When I asked Linda if she would like to be featured as native plant advocate of the month and select the plant of the month for ANPP's newsletter, she said, "FANTASTIC, I would love to opportunity to share my latest project with your readers!" Linda is recently retired from her family-owned business that provided pest control services in the Harahan area for three generations. As she learned to identify pests and advise control methods, she studied butterflies and began raising them, over 111 species! In 2014 she began distributing milkweed seeds and installing butterfly gardens in schools. She is now devoting her time to a new butterfly project. In her own words, Linda describes her latest project.
Kick-Start the Migration In 2013, Monarch Watch reported the lowest number of monarch butterflies in recorded history at the Mexican overwintering forest sites. This inspired me to begin my crusade to help. Guided by Monarch Watch recommendations, each following year I have created and led different projects in Louisiana and Mississippi. My company distributed milkweed seeds, installed butterfly gardens in 17 local schools and Monarch WayStations at several visitor welcome centers throughout our state. My “Geaux Grow Natives” project involved 14 local garden centers which agreed to sell my dozen specially selected native caterpillar host and nectar pollinator plants that local growers produced. Next, NOLA BugLady Plants began supplying the native Aquatic milkweed (Asclepias perennis) and other hard to find pollinator plants to our local gardeners. Last year Dr. Christen Steele (PhD Tulane University), Ginna Hoff and I gave workshops to teach folks about the Oe protozoan parasite that is so prevalent where we live. The bottom line is monarch butterfly migration and health studies are ever-changing, complex, and very complicated. After many years of various studies, we still have unanswered questions.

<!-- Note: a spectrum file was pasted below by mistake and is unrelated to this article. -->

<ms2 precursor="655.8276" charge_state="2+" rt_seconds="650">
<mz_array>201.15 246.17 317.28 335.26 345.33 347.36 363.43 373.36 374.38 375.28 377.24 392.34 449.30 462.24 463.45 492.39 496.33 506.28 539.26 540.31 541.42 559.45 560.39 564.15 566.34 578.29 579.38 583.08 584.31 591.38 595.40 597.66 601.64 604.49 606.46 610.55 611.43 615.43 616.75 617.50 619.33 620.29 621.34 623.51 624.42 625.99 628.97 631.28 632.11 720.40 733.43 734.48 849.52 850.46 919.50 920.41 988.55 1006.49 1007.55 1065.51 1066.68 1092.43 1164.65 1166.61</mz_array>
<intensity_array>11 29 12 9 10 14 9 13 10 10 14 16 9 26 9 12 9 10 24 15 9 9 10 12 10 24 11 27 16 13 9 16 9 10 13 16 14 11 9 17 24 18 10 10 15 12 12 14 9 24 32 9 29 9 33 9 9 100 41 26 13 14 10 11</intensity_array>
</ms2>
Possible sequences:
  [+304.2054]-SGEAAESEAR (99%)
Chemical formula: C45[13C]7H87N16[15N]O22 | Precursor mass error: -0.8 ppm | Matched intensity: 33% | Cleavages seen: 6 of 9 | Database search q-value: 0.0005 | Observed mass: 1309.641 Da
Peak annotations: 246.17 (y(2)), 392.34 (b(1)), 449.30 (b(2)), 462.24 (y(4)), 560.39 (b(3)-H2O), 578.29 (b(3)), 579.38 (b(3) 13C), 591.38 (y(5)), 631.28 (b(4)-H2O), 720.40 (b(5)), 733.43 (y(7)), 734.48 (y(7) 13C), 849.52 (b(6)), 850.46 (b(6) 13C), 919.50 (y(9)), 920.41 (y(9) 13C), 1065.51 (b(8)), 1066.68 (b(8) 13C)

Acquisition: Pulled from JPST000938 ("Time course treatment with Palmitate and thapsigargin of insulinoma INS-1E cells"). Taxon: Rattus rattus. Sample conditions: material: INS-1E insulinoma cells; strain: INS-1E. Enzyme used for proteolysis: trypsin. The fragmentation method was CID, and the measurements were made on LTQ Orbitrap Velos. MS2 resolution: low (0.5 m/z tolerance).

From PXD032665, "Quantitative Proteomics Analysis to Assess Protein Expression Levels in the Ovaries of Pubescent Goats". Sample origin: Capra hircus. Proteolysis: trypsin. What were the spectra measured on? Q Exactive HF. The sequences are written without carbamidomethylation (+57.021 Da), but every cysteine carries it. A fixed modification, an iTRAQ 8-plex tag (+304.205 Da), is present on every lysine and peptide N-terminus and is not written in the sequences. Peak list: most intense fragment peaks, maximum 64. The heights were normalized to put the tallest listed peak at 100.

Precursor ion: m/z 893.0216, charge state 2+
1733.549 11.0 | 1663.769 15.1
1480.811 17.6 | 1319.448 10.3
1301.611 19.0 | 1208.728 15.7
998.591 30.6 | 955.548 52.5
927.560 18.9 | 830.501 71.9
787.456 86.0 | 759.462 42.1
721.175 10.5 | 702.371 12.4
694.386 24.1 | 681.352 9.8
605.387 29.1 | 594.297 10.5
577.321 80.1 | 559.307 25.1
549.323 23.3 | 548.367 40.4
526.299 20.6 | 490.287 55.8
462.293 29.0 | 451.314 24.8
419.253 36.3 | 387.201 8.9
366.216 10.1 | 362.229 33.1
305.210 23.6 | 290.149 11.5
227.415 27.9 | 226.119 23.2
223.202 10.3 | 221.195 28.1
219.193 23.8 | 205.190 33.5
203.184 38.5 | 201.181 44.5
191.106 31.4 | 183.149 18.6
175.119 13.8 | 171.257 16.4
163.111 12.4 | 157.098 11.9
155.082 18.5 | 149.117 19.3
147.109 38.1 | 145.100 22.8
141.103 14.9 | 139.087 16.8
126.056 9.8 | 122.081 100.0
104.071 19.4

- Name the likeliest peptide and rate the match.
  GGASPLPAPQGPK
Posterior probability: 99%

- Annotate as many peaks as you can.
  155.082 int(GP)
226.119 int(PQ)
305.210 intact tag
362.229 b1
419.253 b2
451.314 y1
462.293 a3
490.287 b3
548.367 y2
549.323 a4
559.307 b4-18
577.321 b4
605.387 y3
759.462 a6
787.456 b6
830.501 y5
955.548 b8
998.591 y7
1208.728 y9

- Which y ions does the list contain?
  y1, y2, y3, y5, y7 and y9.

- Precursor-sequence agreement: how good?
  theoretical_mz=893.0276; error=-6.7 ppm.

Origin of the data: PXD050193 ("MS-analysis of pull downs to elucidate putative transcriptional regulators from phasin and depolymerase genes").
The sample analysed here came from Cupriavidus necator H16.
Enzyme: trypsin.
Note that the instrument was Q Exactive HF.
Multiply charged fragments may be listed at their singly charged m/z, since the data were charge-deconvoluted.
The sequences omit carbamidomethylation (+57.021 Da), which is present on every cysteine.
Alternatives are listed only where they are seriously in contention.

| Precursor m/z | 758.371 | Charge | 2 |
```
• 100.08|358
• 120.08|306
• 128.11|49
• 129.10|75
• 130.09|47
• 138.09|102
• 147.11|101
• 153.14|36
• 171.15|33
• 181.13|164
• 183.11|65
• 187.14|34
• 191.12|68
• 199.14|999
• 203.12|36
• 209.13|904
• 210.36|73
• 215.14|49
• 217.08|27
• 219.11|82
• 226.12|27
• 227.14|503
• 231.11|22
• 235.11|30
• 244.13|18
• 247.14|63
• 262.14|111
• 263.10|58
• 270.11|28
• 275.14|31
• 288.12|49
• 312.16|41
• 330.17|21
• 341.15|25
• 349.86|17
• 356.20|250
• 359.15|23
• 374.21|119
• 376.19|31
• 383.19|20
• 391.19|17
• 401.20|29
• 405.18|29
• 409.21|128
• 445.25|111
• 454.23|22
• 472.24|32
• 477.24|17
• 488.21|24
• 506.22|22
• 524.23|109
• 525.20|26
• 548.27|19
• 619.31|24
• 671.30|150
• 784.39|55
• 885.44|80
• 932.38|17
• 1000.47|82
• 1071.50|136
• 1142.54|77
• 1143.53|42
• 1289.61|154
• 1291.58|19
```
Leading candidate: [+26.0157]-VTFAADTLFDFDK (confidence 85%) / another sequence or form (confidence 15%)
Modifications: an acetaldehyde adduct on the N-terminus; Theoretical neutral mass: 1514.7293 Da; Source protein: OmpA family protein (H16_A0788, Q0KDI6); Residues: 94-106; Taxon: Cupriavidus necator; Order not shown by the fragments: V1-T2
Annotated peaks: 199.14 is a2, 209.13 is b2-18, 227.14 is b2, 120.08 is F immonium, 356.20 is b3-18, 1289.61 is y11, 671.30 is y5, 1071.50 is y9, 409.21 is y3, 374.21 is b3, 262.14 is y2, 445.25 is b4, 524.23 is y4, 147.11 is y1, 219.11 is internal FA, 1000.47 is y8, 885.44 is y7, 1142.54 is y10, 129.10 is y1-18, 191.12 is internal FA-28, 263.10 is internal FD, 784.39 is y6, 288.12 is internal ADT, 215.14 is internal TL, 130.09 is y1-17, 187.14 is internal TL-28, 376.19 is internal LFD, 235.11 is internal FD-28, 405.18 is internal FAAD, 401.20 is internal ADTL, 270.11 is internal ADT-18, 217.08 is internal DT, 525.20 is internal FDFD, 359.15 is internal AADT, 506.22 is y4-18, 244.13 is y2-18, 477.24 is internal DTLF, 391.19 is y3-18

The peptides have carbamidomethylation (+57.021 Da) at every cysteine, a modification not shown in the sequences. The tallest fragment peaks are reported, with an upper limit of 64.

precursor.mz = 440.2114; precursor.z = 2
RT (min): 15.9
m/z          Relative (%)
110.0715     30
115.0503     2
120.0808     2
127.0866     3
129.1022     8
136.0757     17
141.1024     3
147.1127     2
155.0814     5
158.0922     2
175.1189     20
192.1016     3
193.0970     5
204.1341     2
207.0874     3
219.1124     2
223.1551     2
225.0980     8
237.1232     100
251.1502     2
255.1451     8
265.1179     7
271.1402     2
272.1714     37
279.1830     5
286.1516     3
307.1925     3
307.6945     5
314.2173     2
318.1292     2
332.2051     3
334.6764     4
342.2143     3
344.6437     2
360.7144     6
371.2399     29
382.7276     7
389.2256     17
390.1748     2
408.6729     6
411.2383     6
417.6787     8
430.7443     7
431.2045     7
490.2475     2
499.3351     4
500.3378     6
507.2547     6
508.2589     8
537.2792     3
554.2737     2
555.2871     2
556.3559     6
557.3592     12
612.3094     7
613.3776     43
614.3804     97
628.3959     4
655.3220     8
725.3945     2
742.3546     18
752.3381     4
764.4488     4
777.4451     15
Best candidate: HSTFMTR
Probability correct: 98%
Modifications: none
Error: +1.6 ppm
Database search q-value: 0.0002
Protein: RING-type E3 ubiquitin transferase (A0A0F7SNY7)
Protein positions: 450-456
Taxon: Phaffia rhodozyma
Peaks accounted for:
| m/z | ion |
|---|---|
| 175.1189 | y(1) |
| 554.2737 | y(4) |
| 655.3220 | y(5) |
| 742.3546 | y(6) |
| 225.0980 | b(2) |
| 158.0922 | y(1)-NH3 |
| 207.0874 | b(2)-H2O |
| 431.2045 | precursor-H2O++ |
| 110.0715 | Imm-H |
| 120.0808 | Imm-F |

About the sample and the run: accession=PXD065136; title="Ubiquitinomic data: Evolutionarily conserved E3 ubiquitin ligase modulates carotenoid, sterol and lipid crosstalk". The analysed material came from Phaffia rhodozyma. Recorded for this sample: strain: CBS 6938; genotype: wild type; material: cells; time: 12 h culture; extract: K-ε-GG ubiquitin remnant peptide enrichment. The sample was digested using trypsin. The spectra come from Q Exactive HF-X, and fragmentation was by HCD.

March 2022, Ginna Hoff, Missy Kapsos and I traveled to Cameron Parish to study the early spring migration. Peveto Woods is a bird and butterfly migratory sanctuary owned by Baton Rouge Audubon Society located in Johnson Bayou on the banks of the Gulf of Mexico. Years ago, during the 1990’s, I participated in NABA butterfly counts in Cameron led by Dr. Gary Noel Ross who was doing extensive research of monarch butterflies using oil field platforms during their migrations. His article revealed that during that particular time period, he found green milkweed (Asclepias viridis) growing like a carpet and it was covered with monarch and queen caterpillars. During our Cameron visit, we three ladies did a good bit of hiking the woods and local trails but did not see one green milkweed plant. Local contacts also gave similar reports that they had not seen green milkweed growing there for years. My theory is that saltwater intrusion due to multiple occurrences of long-standing hurricane floodwaters has changed the soil in the areas nearest the coast to the point that the milkweed will not grow there.
After doing all sorts of projects working with University of Kansas (tagging program), University of Georgia (Ophryocystis elektroscirrha, aka Oe studies) and Tulane University (native vs. non-native milkweed and Oe studies), I have concluded that it is time to look at the bigger picture. All our projects thus far have promoted interest and awareness. However, now there is a real need to reestablish plots of native green milkweed along western Louisiana to kick-start their spring migration north. We must assume these monarchs migrating through the Peveto Woods area are healthy individuals or they could not have made that journey from Mexico. The idea is to create steppingstone oasis fueling spots from the Gulf of Mexico to Shreveport.
A big thank you goes to folks at ANPP in Arnaudville who produced 150 green milkweed plants for my project. Over the following three weeks, the plants were distributed to folks living in Breaux Bridge, Lafayette, Washington, Ville Platte, and Shreveport who have volunteered to add green milkweed to their garden spaces. Test plots can be seen at the following participating locations: Butte LaRose Welcome Center off I-10 in the Atchafalaya Basin, the Acadiana Park Nature Station in Lafayette, Allen Acres in Pitkin, Lake Chicot Nature Center in Ville Platte, and Wayne Jacobs State Park in Blanchard. Am scheduled to deliver plants to Briarwood Nature Preserve in Saline soon. Each volunteer will check their plants every few days and snap a picture to document any activity.
This will be an interesting study to help determine 1) will monarchs find it, 2) how long did it take, 3) will monarchs lay eggs on it, 4) will other milkweed bugs use it, and 5) will green milkweed thrive in a garden situation. But most of all we want to know if or how this will affect monarch migration numbers. More participants and locations are needed. For more info, you can contact me @ email@example.com
Thank you, Linda for sharing your knowledge of native plants and "bugs" and spreading the word throughout the Gulf South.